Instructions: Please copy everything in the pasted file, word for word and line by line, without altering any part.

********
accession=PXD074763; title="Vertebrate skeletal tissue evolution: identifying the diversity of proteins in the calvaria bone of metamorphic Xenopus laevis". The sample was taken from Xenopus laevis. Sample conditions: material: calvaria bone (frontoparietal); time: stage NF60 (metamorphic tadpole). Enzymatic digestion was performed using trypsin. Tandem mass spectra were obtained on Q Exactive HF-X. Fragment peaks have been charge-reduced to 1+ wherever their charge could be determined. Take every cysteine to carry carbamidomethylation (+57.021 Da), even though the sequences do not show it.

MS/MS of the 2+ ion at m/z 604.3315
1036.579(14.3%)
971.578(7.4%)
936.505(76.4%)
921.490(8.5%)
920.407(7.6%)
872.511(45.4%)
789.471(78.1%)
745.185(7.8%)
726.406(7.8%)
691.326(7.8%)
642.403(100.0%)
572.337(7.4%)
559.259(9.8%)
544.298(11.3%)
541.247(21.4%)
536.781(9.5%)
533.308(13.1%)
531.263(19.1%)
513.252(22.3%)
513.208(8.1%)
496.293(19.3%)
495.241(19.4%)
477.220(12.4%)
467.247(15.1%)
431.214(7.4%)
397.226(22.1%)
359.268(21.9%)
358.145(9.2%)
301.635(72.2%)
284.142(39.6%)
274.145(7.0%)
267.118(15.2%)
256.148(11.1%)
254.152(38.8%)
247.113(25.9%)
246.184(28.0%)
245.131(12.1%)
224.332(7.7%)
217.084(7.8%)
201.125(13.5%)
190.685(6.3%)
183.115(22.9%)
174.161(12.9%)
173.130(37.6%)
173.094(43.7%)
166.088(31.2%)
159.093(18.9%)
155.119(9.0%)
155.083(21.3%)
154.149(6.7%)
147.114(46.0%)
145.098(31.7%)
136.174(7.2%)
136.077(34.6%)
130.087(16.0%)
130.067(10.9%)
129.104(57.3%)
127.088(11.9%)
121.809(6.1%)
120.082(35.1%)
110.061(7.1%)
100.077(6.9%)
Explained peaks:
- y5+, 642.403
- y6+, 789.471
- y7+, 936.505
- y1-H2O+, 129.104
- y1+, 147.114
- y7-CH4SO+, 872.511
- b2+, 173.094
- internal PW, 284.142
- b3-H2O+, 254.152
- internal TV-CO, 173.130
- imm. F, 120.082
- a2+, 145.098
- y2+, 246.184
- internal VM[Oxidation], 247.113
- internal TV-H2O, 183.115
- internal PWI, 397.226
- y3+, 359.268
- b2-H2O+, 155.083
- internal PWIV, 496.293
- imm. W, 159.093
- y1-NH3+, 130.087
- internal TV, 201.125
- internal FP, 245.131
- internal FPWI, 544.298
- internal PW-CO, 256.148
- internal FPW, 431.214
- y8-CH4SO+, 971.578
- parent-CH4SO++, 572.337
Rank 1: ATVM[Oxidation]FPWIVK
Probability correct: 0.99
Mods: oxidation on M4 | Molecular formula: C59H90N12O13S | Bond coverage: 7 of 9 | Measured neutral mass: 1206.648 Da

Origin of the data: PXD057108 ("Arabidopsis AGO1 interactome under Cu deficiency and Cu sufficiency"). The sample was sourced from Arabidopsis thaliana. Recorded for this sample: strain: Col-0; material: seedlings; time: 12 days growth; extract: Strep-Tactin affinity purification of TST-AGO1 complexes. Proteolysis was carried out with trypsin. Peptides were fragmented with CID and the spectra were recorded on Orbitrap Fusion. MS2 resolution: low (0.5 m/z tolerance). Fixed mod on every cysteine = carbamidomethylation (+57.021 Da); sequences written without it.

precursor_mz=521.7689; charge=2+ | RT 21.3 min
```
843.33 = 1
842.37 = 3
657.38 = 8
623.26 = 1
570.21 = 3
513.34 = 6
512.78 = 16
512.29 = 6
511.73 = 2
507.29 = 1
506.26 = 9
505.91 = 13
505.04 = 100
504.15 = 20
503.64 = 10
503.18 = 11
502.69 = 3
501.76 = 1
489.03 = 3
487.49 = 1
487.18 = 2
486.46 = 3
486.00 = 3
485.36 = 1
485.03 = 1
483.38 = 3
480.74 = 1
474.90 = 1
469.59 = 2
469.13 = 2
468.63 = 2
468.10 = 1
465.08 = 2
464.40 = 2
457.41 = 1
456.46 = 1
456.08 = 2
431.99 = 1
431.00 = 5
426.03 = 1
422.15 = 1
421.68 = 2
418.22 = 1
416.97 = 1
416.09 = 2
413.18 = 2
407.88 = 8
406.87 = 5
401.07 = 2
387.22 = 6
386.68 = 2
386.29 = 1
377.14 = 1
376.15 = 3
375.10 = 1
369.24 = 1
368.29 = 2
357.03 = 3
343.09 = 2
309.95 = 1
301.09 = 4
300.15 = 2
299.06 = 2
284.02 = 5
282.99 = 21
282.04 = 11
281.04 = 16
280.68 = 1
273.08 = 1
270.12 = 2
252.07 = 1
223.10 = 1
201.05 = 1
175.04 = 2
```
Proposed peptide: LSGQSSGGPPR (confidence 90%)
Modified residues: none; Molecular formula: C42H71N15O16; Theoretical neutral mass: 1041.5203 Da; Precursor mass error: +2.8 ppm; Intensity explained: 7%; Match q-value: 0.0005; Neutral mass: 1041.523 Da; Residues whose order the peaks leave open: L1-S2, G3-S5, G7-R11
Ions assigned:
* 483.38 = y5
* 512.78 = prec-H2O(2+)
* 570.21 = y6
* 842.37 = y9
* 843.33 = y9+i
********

accession=PXD074763; title="Vertebrate skeletal tissue evolution: identifying the diversity of proteins in the calvaria bone of metamorphic Xenopus laevis". The sample was taken from Xenopus laevis. Sample conditions: material: calvaria bone (frontoparietal); time: stage NF60 (metamorphic tadpole). Enzymatic digestion was performed using trypsin. Tandem mass spectra were obtained on Q Exactive HF-X. Fragment peaks have been charge-reduced to 1+ wherever their charge could be determined. Take every cysteine to carry carbamidomethylation (+57.021 Da), even though the sequences do not show it.

MS/MS of the 2+ ion at m/z 604.3315
1036.579(14.3%)
971.578(7.4%)
936.505(76.4%)
921.490(8.5%)
920.407(7.6%)
872.511(45.4%)
789.471(78.1%)
745.185(7.8%)
726.406(7.8%)
691.326(7.8%)
642.403(100.0%)
572.337(7.4%)
559.259(9.8%)
544.298(11.3%)
541.247(21.4%)
536.781(9.5%)
533.308(13.1%)
531.263(19.1%)
513.252(22.3%)
513.208(8.1%)
496.293(19.3%)
495.241(19.4%)
477.220(12.4%)
467.247(15.1%)
431.214(7.4%)
397.226(22.1%)
359.268(21.9%)
358.145(9.2%)
301.635(72.2%)
284.142(39.6%)
274.145(7.0%)
267.118(15.2%)
256.148(11.1%)
254.152(38.8%)
247.113(25.9%)
246.184(28.0%)
245.131(12.1%)
224.332(7.7%)
217.084(7.8%)
201.125(13.5%)
190.685(6.3%)
183.115(22.9%)
174.161(12.9%)
173.130(37.6%)
173.094(43.7%)
166.088(31.2%)
159.093(18.9%)
155.119(9.0%)
155.083(21.3%)
154.149(6.7%)
147.114(46.0%)
145.098(31.7%)
136.174(7.2%)
136.077(34.6%)
130.087(16.0%)
130.067(10.9%)
129.104(57.3%)
127.088(11.9%)
121.809(6.1%)
120.082(35.1%)
110.061(7.1%)
100.077(6.9%)
Explained peaks:
- y5+, 642.403
- y6+, 789.471
- y7+, 936.505
- y1-H2O+, 129.104
- y1+, 147.114
- y7-CH4SO+, 872.511
- b2+, 173.094
- internal PW, 284.142
- b3-H2O+, 254.152
- internal TV-CO, 173.130
- imm. F, 120.082
- a2+, 145.098
- y2+, 246.184
- internal VM[Oxidation], 247.113
- internal TV-H2O, 183.115
- internal PWI, 397.226
- y3+, 359.268
- b2-H2O+, 155.083
- internal PWIV, 496.293
- imm. W, 159.093
- y1-NH3+, 130.087
- internal TV, 201.125
- internal FP, 245.131
- internal FPWI, 544.298
- internal PW-CO, 256.148
- internal FPW, 431.214
- y8-CH4SO+, 971.578
- parent-CH4SO++, 572.337
Rank 1: ATVM[Oxidation]FPWIVK
Probability correct: 0.99
Mods: oxidation on M4 | Molecular formula: C59H90N12O13S | Bond coverage: 7 of 9 | Measured neutral mass: 1206.648 Da

Origin of the data: PXD057108 ("Arabidopsis AGO1 interactome under Cu deficiency and Cu sufficiency"). The sample was sourced from Arabidopsis thaliana. Recorded for this sample: strain: Col-0; material: seedlings; time: 12 days growth; extract: Strep-Tactin affinity purification of TST-AGO1 complexes. Proteolysis was carried out with trypsin. Peptides were fragmented with CID and the spectra were recorded on Orbitrap Fusion. MS2 resolution: low (0.5 m/z tolerance). Fixed mod on every cysteine = carbamidomethylation (+57.021 Da); sequences written without it.

precursor_mz=521.7689; charge=2+ | RT 21.3 min
```
843.33 = 1
842.37 = 3
657.38 = 8
623.26 = 1
570.21 = 3
513.34 = 6
512.78 = 16
512.29 = 6
511.73 = 2
507.29 = 1
506.26 = 9
505.91 = 13
505.04 = 100
504.15 = 20
503.64 = 10
503.18 = 11
502.69 = 3
501.76 = 1
489.03 = 3
487.49 = 1
487.18 = 2
486.46 = 3
486.00 = 3
485.36 = 1
485.03 = 1
483.38 = 3
480.74 = 1
474.90 = 1
469.59 = 2
469.13 = 2
468.63 = 2
468.10 = 1
465.08 = 2
464.40 = 2
457.41 = 1
456.46 = 1
456.08 = 2
431.99 = 1
431.00 = 5
426.03 = 1
422.15 = 1
421.68 = 2
418.22 = 1
416.97 = 1
416.09 = 2
413.18 = 2
407.88 = 8
406.87 = 5
401.07 = 2
387.22 = 6
386.68 = 2
386.29 = 1
377.14 = 1
376.15 = 3
375.10 = 1
369.24 = 1
368.29 = 2
357.03 = 3
343.09 = 2
309.95 = 1
301.09 = 4
300.15 = 2
299.06 = 2
284.02 = 5
282.99 = 21
282.04 = 11
281.04 = 16
280.68 = 1
273.08 = 1
270.12 = 2
252.07 = 1
223.10 = 1
201.05 = 1
175.04 = 2
```
Proposed peptide: LSGQSSGGPPR (confidence 90%)
Modified residues: none; Molecular formula: C42H71N15O16; Theoretical neutral mass: 1041.5203 Da; Precursor mass error: +2.8 ppm; Intensity explained: 7%; Match q-value: 0.0005; Neutral mass: 1041.523 Da; Residues whose order the peaks leave open: L1-S2, G3-S5, G7-R11
Ions assigned:
* 483.38 = y5
* 512.78 = prec-H2O(2+)
* 570.21 = y6
* 842.37 = y9
* 843.33 = y9+i